Elastic tubing equipment and resistance bands have been used for almost a century as a fitness and rehabilitation tool around the world.
The first resistance bands were made from rubber surgical tubing in the early 1900s. They were used for body and muscle rehabilitation purposes. Resistance bands made an experiential leap in the mid 1990s when they became tools of more and more physiotherapists. In recent years resistance bands have grown to become global fitness tools used by professionals, in gyms and personally.
Bands brought a new freedom to total body fitness. Resistance bands are flexible, light, easy to carry and set up and inexpensive.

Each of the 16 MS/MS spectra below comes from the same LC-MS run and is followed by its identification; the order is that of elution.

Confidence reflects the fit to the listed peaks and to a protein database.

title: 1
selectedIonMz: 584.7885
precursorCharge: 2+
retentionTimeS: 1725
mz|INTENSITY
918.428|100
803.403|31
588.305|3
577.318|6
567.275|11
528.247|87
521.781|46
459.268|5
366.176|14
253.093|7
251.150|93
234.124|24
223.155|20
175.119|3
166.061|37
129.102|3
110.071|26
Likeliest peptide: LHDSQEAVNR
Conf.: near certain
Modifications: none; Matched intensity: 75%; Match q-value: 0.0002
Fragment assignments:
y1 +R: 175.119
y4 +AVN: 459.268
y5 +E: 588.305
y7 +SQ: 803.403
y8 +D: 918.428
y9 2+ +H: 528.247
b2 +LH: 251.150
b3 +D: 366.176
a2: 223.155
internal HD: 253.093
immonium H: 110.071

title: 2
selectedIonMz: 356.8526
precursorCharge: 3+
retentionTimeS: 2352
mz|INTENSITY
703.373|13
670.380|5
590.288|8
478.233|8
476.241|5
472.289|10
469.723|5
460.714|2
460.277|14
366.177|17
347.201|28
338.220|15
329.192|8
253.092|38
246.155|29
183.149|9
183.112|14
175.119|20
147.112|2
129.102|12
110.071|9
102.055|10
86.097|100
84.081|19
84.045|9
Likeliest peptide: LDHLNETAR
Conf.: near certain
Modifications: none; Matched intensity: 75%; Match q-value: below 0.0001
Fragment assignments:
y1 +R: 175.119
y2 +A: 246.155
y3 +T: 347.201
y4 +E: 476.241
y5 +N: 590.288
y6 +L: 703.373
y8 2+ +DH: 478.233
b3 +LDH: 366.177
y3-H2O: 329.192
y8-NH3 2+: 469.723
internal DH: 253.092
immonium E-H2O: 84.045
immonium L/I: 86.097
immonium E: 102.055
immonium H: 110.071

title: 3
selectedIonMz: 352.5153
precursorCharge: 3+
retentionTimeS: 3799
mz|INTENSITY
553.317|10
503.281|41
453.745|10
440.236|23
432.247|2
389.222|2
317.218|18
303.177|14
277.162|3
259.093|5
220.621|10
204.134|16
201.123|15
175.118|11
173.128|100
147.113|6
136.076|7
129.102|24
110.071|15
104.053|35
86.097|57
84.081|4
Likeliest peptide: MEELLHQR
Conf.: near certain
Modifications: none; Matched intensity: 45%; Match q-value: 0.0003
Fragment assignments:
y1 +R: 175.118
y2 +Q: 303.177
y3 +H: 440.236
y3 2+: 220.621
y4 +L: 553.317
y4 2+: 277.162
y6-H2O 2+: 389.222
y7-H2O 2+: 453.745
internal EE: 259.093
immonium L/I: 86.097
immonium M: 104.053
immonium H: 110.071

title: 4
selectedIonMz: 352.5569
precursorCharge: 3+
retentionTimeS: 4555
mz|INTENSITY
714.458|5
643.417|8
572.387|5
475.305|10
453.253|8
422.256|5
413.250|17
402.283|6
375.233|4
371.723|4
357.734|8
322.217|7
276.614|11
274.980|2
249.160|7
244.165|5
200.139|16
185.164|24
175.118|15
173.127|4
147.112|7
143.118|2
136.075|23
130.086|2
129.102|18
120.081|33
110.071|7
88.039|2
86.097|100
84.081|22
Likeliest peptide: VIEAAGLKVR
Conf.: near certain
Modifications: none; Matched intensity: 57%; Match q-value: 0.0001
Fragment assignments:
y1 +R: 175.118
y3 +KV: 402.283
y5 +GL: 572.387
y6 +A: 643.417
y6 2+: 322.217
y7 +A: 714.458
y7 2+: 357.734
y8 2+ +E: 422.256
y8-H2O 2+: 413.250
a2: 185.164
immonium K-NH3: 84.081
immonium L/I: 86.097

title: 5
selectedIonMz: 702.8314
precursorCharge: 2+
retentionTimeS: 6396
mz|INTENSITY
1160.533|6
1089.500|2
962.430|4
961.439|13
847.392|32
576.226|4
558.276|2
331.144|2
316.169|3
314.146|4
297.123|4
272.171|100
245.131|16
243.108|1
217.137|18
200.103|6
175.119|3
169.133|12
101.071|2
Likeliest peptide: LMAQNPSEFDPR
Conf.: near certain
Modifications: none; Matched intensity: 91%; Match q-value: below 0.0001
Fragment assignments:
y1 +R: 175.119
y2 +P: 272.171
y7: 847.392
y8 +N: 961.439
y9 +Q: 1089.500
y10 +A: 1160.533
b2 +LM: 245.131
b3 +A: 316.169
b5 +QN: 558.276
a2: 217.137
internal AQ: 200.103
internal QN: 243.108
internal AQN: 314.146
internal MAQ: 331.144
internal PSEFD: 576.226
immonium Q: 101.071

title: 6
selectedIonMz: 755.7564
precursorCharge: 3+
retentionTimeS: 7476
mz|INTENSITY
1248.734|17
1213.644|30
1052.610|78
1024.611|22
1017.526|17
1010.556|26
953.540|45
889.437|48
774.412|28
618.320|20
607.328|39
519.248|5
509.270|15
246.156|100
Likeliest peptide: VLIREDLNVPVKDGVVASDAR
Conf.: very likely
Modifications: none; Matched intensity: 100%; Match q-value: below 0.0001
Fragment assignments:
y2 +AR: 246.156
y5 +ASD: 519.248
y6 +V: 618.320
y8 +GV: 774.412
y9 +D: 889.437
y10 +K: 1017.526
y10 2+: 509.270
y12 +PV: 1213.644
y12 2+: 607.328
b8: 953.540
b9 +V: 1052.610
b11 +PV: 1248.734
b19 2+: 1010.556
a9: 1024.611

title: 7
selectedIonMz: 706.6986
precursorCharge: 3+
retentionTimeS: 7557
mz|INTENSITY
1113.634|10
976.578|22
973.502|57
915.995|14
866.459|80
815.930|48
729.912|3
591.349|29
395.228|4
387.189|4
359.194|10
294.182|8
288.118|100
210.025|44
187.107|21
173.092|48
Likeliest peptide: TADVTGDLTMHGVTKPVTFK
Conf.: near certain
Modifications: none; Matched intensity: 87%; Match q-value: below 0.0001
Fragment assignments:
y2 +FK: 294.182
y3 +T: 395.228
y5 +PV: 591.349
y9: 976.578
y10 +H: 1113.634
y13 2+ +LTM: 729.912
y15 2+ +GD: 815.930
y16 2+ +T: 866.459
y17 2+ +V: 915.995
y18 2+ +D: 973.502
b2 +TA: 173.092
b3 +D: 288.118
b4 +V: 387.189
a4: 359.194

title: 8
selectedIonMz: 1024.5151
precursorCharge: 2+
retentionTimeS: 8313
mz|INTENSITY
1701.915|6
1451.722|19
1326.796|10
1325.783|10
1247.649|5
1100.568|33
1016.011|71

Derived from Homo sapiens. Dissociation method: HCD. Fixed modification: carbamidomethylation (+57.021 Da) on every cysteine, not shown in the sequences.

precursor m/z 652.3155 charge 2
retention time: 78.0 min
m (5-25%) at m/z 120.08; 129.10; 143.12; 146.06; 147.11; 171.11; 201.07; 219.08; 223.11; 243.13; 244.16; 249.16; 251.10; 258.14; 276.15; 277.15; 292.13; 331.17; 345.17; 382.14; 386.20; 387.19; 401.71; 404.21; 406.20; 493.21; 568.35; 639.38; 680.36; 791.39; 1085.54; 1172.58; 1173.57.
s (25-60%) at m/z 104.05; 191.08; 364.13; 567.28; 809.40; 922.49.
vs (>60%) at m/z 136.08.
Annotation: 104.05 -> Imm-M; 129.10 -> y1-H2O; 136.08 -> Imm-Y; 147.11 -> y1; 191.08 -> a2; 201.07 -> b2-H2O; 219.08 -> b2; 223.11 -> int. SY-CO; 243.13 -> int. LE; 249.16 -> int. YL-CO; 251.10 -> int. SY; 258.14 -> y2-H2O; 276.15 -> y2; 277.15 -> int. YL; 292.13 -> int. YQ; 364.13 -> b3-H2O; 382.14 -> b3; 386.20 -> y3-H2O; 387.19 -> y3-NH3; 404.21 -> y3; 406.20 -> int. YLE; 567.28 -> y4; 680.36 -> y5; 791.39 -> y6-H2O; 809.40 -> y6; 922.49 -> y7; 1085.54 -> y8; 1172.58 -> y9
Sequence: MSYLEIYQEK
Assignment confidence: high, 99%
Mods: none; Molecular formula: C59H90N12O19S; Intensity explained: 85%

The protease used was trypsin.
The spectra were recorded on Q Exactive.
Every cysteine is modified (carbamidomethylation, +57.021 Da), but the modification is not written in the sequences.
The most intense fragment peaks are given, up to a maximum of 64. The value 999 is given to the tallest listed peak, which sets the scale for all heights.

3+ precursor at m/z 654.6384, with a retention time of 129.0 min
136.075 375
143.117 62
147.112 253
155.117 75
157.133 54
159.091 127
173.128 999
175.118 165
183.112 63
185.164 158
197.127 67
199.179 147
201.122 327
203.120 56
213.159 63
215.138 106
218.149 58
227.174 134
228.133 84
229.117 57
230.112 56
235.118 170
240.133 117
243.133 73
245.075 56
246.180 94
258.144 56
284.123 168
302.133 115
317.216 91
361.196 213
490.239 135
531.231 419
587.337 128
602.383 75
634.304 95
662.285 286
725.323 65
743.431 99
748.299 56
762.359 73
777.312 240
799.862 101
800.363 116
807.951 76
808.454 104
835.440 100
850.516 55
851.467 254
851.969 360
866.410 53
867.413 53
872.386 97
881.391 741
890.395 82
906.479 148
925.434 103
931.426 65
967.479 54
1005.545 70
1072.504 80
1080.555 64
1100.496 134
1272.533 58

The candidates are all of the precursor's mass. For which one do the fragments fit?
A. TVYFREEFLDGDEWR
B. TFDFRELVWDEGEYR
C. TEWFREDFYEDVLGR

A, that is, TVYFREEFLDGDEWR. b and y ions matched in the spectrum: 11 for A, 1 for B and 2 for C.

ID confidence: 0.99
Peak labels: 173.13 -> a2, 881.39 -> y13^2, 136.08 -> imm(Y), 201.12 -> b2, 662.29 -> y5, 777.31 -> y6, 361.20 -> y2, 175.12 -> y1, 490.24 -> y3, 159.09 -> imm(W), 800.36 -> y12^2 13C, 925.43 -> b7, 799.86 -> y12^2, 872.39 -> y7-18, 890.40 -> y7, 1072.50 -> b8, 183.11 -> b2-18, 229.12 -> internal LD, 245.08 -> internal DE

Resistance bands are used for rehab, kinetic and plyometric training with claims that they help fitness, strength, power and flexibility.
Resistance bands come in various thicknesses and lengths that providing different levels of resistance. They are usually color coded (49).
Increasing the thickness or length of the band increases the force generated allowing for programs to be developed that provide progressive variable resistance training. Bands are manufactured so that when they are stretched to twice their resting length they increase resistance by 20-30%. Moving to a thicker or shorter band (from one color band to the next) increases resistance (49).